void clientCode() {; // to invoke the injected method

OK, this was a bit of extra code with not much additional value. But again, bear with me. We have decoupled the method’s name from the caller.

Next, let’s tackle the exceptions from the method.

Method Exceptions Decoupling

By using the above technique of injecting functions, we inject functions to handle exceptions:

Runnable f1 = () -> {
  @Inject Consumer<E1> h1;
  @Inject Consumer<E2> h2;
  try {
  } catch (E1 e1) {
  } catch (E2 e2) {

// Note: above is abstract pseudo code to identify the concept (and we will get to compiling code shortly)

Now, exceptions are no longer the client caller’s problem. Injected methods now handle the exceptions decoupling the caller from having to handle exceptions.

Next, let’s tackle the invoking thread.

Method’s Invoking Thread Decoupling

By using an asynchronous function signature and injecting an Executor, we can decouple the thread invoking the implenting method from that provided by the caller:

Runnable f1 = () -> {
  @Inject Executor executor;
  executor.execute(() -> {

By injecting the appropriate Executor, we can have the implementing method invoked by any thread pool we require. To re-use the client’s invoking thread, we just use a synchronous Exectutor:

Executor synchronous = (runnable) ->;

So now, we can decouple a thread to execute the implementing method from the calling code’s thread.

But with no return value, how do we pass state (objects) between methods? Let’s combine it all together with dependency injection.

Inversion of Control (Coupling)

Let’s combine the above patterns together with dependency injection to get the ManagedFunction:

public interface ManagedFunction {
  void run();

public class ManagedFunctionImpl implements ManagedFunction {

@Inject P1 p1; @Inject P2 p2; @Inject ManagedFunction f1; // other method implementations to invoke @Inject ManagedFunction f2; @Inject Consumer<E1> h1; @Inject Consumer<E2> h2; @Inject Executor executor;

@Override public void run() { executor.execute(() -> { try { implementation(p1, p2, f1, f2); } catch (E1 e1) { h1.accept(e1); } catch (E2 e2) { h2.accept(e2); }); }

private void implementation( P1 p1, P2 p2, ManagedFunction f1, ManagedFunction f2 ) throws E1, E2 { // use dependency inject objects p1, p2 // invoke other methods via f1, f2 // allow throwing exceptions E1, E2 } }

OK, there’s a lot going on here but it’s just the patterns above combined together. The client code is now completely decoupled from the method implementation, as it just runs:

@Inject ManagedFunction function;
public void clientCode() {;

The implementing method is now free to change without impacting the client calling code:

  • There is no return type from methods (slight restriction always being void, however necessary for asynchronous code)

  • The implementing method name may change, as it is wrapped by the

  • Parameters are no longer required by the ManagedFunction. These are dependency-injected, allowing the implementing method to select which parameters (objects) it requires

  • Exceptions are handled by injected Consumers. The implementing method may now dictate what exceptions it throws, requiring only different Consumers injected. The client calling code is unaware that the implementing method may now be throwing an HTTPException instead of an SQLException . Furthermore, Consumers can actually be implemented by ManagedFunctions injecting the exception.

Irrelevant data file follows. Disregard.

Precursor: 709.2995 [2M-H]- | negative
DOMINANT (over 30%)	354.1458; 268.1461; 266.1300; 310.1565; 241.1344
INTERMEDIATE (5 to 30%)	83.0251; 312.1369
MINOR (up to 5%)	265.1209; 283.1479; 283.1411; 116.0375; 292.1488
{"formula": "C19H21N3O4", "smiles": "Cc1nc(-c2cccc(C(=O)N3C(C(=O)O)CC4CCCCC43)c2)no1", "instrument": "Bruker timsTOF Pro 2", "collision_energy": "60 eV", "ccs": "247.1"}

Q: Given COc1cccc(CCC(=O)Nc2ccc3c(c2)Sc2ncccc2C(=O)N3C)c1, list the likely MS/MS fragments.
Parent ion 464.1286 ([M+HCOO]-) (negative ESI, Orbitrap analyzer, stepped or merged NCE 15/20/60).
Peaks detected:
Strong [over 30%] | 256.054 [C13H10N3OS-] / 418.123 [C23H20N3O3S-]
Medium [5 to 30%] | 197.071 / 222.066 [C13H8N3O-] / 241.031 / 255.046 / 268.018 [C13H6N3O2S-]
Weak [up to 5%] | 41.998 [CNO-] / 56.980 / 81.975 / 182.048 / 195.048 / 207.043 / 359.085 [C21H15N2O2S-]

• The injection of the Executor allows the implementing method to dictate its thread of execution by specifying the Executor to inject. This could result in re-using the client’s calling thread or have the implementation run by a separate thread or thread pool

All five coupling points of the method by its caller are now decoupled.

We have actually “Inverted Control of the Coupling.” In other words, the client caller no longer dictates what the implementing method can be named, use as parameters, throw as exceptions, which thread to use, etc. Control of coupling is inverted so that the implementing method can dictate what it couples to by specifying it’s a required injection.

Furthermore, as there is no coupling by the caller, there is no need to refactor code. The implementation changes and then configures in it’s coupling (injection) to the rest of the system. Client calling code no longer needs to be refactored.

So, in effect, dependency injection only solved 1/5 of the method coupling problem. For something that is so successful for only solving 20 percent of the problem, it does show how much of a problem coupling of the method really is.

Implementing the above patterns would create more code than it’s worth in your systems. That’s why open-source OfficeFloor is the “true” inversion of control framework and has been put together to lessen the burden of this code. This has been an experiment in the above concepts to see if real systems are easier to build and maintain with “true” inversion of control.


So, the next time you reach for the Refactor Button/Command, realize that this is brought on by the coupling of the method that has been staring us in the face everytime we write code.

And really, why do we have the method signature? It is because of the thread stack. We need to load memory onto a thread stack, and the method signature follows the behavior of the computer. However, in the real world, the modeling of behavior between objects offers no thread stack. Objects are loosely coupled with very small touch points — not the five coupling aspects imposed by the method.

Furthermore, in computing, we strive towards low coupling and high cohesion. One might possibly put forward a case that,in comparison to ManagedFunctions, methods are:

  • High coupling: methods have five aspects of coupling to the client calling code

  • Low cohesion: as the handling of exceptions and return types from methods starts blurring the responsibility of the methods over time, continuous change and shortcuts can quickly degrade the cohesiveness of the implementation of the method to start handling logic beyond its responsibility

Originally published by Daniel Sagenschneider at